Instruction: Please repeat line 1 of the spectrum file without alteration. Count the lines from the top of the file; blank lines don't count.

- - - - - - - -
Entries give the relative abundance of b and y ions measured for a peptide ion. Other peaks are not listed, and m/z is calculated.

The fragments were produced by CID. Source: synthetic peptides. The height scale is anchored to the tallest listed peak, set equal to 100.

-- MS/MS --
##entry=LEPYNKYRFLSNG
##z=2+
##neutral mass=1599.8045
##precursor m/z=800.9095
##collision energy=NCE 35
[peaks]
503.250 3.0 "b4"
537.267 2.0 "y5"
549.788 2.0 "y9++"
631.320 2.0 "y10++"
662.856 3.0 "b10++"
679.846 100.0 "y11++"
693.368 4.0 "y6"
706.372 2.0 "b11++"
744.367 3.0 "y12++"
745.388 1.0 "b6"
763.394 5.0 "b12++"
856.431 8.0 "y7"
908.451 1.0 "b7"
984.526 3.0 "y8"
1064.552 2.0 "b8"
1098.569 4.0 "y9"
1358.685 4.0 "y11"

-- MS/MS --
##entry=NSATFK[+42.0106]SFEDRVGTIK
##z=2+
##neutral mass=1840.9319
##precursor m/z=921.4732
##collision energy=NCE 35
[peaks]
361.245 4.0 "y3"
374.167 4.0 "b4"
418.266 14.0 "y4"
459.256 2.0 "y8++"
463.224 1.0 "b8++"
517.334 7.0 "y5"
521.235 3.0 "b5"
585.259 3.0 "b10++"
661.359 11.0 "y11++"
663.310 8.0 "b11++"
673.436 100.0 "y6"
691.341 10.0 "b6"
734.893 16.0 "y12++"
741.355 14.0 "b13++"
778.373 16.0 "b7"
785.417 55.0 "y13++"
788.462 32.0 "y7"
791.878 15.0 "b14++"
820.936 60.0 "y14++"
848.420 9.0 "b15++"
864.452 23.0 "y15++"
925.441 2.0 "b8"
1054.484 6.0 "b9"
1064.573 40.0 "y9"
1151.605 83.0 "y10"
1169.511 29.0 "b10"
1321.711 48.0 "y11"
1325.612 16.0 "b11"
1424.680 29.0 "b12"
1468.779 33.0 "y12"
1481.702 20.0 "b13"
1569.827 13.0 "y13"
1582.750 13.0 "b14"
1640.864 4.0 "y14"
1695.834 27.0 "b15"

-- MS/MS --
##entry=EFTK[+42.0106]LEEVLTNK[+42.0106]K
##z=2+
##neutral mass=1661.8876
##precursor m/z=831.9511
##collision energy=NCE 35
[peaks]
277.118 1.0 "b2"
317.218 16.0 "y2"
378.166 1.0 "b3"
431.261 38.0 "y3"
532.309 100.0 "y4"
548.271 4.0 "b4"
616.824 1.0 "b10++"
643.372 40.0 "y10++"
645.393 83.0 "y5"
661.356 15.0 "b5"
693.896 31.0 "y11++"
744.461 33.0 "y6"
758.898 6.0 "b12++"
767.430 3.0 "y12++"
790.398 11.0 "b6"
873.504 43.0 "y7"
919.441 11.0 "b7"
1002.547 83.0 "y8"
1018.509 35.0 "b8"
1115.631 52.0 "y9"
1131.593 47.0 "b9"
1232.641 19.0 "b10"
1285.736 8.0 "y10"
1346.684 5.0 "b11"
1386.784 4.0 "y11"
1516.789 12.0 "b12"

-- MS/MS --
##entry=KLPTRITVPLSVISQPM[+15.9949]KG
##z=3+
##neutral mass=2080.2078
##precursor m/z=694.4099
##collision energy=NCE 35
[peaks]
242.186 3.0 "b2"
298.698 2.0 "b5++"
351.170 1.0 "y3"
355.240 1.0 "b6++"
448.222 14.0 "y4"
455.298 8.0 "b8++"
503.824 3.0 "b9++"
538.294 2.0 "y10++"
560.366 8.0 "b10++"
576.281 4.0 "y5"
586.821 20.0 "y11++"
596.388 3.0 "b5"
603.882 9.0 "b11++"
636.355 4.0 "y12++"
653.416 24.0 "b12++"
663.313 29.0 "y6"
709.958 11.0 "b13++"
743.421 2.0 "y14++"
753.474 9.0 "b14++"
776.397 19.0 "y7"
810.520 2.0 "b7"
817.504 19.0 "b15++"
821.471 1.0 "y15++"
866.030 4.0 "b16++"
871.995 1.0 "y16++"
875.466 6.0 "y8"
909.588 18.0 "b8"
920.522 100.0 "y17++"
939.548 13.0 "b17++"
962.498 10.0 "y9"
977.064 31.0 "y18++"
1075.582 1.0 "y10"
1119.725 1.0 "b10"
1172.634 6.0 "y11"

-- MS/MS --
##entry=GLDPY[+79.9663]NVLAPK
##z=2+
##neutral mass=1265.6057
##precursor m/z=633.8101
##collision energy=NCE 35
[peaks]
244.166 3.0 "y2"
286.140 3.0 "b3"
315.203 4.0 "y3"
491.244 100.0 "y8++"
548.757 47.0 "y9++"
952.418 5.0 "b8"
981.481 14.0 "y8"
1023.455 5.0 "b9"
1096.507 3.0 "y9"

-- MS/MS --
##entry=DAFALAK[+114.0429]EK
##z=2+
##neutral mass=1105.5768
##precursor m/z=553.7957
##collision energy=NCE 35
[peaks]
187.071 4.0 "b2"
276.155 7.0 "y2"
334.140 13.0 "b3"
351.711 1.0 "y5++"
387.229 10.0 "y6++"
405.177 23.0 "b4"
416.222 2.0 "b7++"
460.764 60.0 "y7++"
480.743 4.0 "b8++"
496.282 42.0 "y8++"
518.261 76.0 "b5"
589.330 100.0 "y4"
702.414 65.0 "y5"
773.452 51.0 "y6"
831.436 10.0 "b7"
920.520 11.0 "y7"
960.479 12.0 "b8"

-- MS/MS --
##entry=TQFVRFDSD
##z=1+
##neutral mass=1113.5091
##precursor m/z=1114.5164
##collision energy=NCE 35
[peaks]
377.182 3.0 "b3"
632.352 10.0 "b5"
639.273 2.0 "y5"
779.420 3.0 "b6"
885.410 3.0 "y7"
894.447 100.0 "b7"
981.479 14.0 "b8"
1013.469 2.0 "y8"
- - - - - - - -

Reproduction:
Entries give the relative abundance of b and y ions measured for a peptide ion. Other peaks are not listed, and m/z is calculated.